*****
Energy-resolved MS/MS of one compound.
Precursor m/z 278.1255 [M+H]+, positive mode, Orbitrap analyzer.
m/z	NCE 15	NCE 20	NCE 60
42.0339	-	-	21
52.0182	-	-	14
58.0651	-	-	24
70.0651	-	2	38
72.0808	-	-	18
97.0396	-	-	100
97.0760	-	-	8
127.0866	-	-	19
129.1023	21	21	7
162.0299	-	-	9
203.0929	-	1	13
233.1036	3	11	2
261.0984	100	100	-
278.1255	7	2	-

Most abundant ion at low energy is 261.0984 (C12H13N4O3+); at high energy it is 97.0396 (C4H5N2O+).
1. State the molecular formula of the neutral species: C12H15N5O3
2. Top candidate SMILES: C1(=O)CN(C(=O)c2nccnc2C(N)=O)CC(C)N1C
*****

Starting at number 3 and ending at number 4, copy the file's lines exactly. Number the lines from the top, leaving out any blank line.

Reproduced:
m/z	NCE 15	NCE 20	NCE 60
42.0339	-	-	21